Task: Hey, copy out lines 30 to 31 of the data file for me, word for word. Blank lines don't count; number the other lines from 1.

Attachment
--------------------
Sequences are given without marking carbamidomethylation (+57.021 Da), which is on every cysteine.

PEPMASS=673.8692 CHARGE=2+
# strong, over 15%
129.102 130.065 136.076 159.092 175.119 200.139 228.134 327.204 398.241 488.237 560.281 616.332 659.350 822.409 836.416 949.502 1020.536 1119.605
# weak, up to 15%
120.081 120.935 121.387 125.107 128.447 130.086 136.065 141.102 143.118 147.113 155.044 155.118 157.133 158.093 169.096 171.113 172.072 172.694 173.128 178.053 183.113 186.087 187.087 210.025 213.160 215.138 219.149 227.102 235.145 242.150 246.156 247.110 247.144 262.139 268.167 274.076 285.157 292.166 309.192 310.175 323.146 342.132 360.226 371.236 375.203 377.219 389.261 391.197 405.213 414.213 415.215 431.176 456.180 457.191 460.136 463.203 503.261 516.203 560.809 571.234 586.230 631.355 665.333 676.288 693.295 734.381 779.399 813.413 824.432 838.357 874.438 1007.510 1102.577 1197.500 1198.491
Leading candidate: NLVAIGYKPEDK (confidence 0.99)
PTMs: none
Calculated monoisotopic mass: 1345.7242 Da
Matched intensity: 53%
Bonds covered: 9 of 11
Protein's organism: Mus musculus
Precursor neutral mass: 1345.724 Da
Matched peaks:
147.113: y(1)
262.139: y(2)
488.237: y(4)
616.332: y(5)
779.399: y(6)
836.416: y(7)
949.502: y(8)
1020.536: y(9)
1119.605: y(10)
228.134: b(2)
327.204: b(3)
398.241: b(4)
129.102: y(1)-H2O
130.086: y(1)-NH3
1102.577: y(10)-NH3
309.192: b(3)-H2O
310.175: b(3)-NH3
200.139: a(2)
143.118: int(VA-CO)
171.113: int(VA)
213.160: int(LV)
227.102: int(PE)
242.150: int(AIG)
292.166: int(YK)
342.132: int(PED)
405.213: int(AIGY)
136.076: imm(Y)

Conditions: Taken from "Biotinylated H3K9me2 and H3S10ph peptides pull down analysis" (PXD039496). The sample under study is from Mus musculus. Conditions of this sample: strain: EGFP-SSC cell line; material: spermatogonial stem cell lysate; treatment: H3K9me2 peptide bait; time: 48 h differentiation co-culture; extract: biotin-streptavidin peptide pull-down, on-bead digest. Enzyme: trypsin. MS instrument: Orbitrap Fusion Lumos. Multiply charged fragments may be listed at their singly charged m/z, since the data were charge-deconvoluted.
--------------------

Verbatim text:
309.192: b(3)-H2O
310.175: b(3)-NH3